This theme investigates the assessment of lifestyle, but also pharmacological interventions, in healthy, frail and disease populations to improve musculoskeletal (MSK) health and function, including approaches to increase adoption of lifestyle change. This theme involves 24 PrincipaI Investigators and their teams and benefits from access to clinical research facilities and trials units at both the University of Nottingham and the University of Birmingham. Sub-themes include:
Physical activity and nutritional interventions
Investigating the combination of nutrition (the leucine metabolite HMB) with resistance exercise to increase muscle function in frail elders in a community setting.
Working with industry to test a range of nutrients, including fish oils and phosphatidic acid to improve muscle quality
Evaluating the efficacy of diet and exercise interventions on metabolism, including the timing of exercise in relation to nutrient intake
Supplementing older adults with nicotinamide riboside to restore muscle NAD+ levels and improve muscle function
Developing and testing lifestyle interventions, including High-Intensity Interval Training (HIIT), to optimise fat oxidation and reduce lipotoxic stress in muscle
Using HIIT in a pre-habilitation setting testing its ability to build up MSK reserve in older patients undergoing elective surgery
Large-scale, community-based evaluation of physical activity enhancement and falls prevention programmes in the community
Assessing diet and exercise interventions in ethnically diverse communities who remain under-studied in the UK
Pharmacological and bioengineering interventions targeting MSK frailty or disease
In certain situations, diet or physical activity are inappropriate or poorly adopted by patients. Therefore research in this theme also incorporates pharmacological and bioengineering interventions, this includes:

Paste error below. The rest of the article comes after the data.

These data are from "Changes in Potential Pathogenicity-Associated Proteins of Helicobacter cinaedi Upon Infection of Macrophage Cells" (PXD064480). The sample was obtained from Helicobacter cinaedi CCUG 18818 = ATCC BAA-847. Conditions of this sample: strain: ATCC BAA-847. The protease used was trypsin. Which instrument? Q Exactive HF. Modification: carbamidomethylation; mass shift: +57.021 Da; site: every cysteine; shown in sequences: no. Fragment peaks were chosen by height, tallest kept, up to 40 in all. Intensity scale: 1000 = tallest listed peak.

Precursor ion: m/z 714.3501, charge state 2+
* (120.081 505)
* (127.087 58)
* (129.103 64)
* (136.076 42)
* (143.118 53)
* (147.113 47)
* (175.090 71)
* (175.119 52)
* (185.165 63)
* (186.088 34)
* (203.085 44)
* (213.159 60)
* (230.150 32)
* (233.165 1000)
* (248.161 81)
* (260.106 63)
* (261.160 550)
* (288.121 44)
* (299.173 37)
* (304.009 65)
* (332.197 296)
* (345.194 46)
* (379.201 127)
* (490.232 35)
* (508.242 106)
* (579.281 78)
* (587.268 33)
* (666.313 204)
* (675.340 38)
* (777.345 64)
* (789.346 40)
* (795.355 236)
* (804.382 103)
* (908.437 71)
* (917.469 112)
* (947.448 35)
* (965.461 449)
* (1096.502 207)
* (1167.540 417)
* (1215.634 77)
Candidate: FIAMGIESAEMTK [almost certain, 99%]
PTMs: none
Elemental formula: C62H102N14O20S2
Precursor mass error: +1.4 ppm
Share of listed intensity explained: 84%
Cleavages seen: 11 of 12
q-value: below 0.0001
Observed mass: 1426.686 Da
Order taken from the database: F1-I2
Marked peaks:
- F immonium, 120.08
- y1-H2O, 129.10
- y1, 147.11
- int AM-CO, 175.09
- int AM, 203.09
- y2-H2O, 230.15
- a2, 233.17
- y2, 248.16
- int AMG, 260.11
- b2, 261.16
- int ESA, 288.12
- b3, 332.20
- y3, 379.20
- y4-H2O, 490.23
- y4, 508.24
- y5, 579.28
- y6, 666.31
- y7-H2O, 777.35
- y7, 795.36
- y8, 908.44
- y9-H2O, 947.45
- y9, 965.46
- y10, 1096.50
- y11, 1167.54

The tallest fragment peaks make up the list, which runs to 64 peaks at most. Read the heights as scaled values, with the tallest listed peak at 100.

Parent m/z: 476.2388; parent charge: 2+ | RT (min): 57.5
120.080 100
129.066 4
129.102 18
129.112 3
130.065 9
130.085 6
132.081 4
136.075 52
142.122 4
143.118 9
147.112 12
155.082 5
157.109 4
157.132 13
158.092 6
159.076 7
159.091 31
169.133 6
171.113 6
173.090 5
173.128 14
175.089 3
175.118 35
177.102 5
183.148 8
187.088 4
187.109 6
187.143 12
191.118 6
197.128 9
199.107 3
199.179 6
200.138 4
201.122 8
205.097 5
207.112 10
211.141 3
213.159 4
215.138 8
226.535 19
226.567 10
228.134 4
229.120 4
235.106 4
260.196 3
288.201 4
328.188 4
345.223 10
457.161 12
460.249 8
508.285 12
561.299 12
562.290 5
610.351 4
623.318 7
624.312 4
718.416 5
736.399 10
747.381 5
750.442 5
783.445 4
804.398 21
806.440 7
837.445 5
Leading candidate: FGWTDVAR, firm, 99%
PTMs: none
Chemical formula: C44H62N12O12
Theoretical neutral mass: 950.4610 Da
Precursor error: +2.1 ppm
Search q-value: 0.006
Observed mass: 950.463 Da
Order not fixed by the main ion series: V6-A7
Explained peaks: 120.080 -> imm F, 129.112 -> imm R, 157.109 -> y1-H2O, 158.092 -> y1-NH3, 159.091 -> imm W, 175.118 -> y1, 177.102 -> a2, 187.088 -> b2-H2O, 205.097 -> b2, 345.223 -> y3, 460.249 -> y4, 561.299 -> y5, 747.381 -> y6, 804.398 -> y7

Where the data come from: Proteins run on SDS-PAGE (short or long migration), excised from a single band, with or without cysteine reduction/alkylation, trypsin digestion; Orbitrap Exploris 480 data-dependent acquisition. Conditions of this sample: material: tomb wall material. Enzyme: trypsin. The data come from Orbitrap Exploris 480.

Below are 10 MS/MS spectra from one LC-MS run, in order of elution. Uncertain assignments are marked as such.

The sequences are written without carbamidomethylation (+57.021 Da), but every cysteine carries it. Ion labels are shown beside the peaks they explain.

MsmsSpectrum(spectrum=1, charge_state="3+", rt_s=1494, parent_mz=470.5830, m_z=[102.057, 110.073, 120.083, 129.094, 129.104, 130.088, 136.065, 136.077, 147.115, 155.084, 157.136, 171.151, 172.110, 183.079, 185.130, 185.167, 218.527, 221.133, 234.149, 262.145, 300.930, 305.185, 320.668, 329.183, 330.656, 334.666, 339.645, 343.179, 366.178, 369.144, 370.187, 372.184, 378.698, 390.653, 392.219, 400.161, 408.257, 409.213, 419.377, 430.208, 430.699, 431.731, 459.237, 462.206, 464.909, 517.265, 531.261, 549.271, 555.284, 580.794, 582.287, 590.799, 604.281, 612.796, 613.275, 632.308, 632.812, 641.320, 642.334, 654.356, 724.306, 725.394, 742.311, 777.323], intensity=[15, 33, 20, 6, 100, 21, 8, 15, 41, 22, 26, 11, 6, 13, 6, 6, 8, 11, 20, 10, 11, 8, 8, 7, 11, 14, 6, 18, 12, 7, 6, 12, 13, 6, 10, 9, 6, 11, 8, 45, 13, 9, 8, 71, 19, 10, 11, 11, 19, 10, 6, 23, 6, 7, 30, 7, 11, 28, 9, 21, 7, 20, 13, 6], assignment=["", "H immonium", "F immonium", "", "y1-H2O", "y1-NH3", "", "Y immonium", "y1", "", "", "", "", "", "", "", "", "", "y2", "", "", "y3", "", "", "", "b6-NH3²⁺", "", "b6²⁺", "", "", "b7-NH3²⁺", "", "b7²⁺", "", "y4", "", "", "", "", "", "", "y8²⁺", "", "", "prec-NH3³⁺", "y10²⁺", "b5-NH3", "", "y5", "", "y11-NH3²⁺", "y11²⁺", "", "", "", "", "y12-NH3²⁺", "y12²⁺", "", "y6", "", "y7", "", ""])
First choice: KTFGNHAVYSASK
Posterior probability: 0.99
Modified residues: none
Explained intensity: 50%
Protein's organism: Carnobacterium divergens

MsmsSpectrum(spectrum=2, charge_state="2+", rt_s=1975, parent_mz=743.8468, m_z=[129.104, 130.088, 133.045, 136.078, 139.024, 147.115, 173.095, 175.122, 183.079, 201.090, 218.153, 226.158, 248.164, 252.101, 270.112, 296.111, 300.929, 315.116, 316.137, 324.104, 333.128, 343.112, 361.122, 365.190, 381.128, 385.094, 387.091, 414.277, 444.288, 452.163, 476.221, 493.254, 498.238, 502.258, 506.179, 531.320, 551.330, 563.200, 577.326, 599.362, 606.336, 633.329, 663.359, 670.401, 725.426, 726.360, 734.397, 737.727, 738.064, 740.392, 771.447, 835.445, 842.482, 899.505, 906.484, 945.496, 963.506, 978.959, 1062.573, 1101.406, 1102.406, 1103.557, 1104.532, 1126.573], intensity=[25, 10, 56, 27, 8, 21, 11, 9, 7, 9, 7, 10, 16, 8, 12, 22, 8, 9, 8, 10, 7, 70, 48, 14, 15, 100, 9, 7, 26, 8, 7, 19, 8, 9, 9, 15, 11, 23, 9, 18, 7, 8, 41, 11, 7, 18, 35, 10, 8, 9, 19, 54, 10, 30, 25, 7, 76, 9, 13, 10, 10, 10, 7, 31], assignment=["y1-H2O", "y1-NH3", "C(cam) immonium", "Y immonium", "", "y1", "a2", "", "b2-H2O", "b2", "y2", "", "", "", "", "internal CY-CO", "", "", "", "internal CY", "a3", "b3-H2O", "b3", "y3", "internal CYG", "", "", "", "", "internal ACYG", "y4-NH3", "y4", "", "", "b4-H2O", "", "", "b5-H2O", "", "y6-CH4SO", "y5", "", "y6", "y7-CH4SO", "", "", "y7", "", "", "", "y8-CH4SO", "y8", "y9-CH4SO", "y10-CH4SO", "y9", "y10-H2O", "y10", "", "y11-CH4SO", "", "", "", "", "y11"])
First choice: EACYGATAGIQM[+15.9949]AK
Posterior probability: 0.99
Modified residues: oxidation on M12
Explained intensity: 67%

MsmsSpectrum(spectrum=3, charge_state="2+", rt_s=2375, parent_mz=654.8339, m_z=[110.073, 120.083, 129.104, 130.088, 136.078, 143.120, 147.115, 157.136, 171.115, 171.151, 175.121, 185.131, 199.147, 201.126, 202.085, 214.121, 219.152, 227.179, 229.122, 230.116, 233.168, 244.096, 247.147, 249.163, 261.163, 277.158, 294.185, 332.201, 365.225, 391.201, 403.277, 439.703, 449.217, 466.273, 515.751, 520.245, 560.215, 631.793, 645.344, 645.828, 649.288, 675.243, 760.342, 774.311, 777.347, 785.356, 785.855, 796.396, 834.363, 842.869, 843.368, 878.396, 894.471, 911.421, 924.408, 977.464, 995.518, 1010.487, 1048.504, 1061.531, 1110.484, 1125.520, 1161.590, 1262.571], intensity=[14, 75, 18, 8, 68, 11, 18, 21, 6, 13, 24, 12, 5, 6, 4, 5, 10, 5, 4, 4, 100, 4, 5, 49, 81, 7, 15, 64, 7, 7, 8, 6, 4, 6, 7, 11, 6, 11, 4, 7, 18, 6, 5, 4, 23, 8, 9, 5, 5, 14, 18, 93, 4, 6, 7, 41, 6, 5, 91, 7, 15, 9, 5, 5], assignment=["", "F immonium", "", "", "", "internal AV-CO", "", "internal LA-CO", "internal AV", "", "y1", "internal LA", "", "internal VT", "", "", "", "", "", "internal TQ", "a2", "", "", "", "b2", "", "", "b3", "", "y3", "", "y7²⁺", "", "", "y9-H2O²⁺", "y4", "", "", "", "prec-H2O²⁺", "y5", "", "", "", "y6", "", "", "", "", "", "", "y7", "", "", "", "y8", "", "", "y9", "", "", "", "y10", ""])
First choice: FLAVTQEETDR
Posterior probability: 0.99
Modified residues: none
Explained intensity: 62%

Using anabolic agents (DHEA) to overcome trauma (hip fracture as well as major trauma) related sarcopaenia and re-set the HPA axis
Using a novel B cell population, FcRL4 expressing, that accumulates with age and in Rheumatoid Arthritis (RA) and are major autoimmune effectors, developing antibodies to delete these cells.
Developing delivery methods for cell therapy to regenerate bone, cartilage and tendon
Using non-invasive brain stimulation to improve motor control.
Approaches to motivate people to make lifestyle changes
This sub-theme develops approaches to motivate people to make lifestyle changes, areas of interest are:
Applying self-determination theory to increase physical activity and reduce pain and fatigue in patients with RA
Home-based and community interventions to increase stair climbing and improve leg strength
Working with the community to assess the efficacy of different programmes for weight loss, increasing physical activity and self-management of chronic disease, all benefitting MSK health.
Theme 3 Leads
Carolyn Greig, University of Birmingham
Ian Macdonald, University of Nottingham